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Ale yeasts generally sit on top of the beer-to-be, fermenting away between temperatures of 10° to 25°C (though some yeasts won’t activate below 12°C). These guys rise up to the surface, forming a thick raft of a head as they bubble away. These yeasts tend to yield beers higher in esters, which are the chemicals that give fruits their characteristic flavors. In the case of Hefe Weizen beers, the yeast produces the ester iso-amyl acetate, the same one that is found in bananas. Other esters include ethyl acetate, which can be flowery, and ethyl caproate, which is kind of wine-like and fruity. Top-fermenting yeasts are used for brewing ales, porters, stouts, Kölsch, Altbier, and wheat beers.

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Lager yeasts create much less of a head and tend to settle at the bottom of the tank as fermentation nears completion. They grow less rapidly than the ale yeasts and don’t create that layer of thick foam on top of the beer. These yeasts work at lower temperatures, around 7° to 15°C.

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In addition to making beer the alcoholic beverage that we so enjoy, it also has a large impact on the flavor of the final beer. The flavor and aroma of beer is complex and is influenced by  many factors, including malt, hops, and the yeast strain. The synthesis of yeast creates many byproducts, including ethanol (alcohol), CO2 (carbon dioxide), and also some flavor compounds like clove, butterscotch, and green apple.

Yeast may be tiny and invisible to the naked eye, but it plays a huge role in making beer what it is.

 

 

Beer Review: Southern Tier Old Man Winter

Winter. I do not like winter. Every year, as spring and summer and fall go by, I seem to overlook how bone-shakingly cold it gets. Absence makes the heart grow… forgetful? Winter always slaps me across the face and surprises me with the first cold snap of the year. Today, I had to stop for gas while driving home from work and it was so cold and so windy that I very much needed something to warm me up.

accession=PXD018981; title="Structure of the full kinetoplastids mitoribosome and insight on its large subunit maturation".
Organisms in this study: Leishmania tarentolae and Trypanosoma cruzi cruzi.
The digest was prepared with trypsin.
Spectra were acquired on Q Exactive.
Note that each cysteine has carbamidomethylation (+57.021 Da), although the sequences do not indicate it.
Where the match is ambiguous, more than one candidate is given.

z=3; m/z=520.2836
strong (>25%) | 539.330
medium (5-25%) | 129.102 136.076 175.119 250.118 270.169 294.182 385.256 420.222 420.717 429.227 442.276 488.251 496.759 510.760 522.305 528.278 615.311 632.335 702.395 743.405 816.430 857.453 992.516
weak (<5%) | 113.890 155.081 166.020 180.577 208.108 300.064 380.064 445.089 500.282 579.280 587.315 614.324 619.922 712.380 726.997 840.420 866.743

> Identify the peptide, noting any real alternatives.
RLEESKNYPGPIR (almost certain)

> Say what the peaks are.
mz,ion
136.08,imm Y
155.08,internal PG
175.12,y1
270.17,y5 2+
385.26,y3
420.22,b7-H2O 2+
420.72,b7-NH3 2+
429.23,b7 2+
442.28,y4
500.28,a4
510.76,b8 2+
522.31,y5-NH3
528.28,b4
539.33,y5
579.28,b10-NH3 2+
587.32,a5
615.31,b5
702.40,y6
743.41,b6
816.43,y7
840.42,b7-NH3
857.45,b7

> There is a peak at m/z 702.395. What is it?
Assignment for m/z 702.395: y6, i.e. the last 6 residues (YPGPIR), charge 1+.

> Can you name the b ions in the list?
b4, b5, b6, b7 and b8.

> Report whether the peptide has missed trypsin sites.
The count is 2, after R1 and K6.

A snack of salami and manchego and a beer sound like just the right way to enjoy watching an episode of Critical Role (a web series that follows a group of voice actors in a Dungeons and Dragons campaign – yes, I am exactly that kind of a nerd). I opened up a Southern Tier Old Man Winter, a winter ale, and got nice and cozy with my heat turned way up and a blanket draped over my shoulders.

This beer is a handsome brunette color with a light cream colored head made of fine, smooth bubbles, which is about one finger tall at its highest. This falls quickly enough, but leaves a lot of lacing behind when it does. It’s a good-looking beer and it smells warming to me, like brown sugar or honey. I’m not detecting any spices, but there are smells that speak to a rich, malty characteristic.

The first taste is like a scotch ale and there’s some decent alcoholic heat to this beverage. Clocking in at 7.5% ABV, this should come as no surprise. Still, it’s very balanced and inviting and it’s just a hair sweet. There’s a nice, clean finish without any problematic dryness. It’s roasty like dark cocoa or perhaps just a touch coffee-ish; there’s something that’s a hair bitter, but – again – it is very well balanced.

This is a very enjoyable sipping beer for a cold winter’s night. I’m so glad I bought a six pack to enjoy this month. A definite five out of five.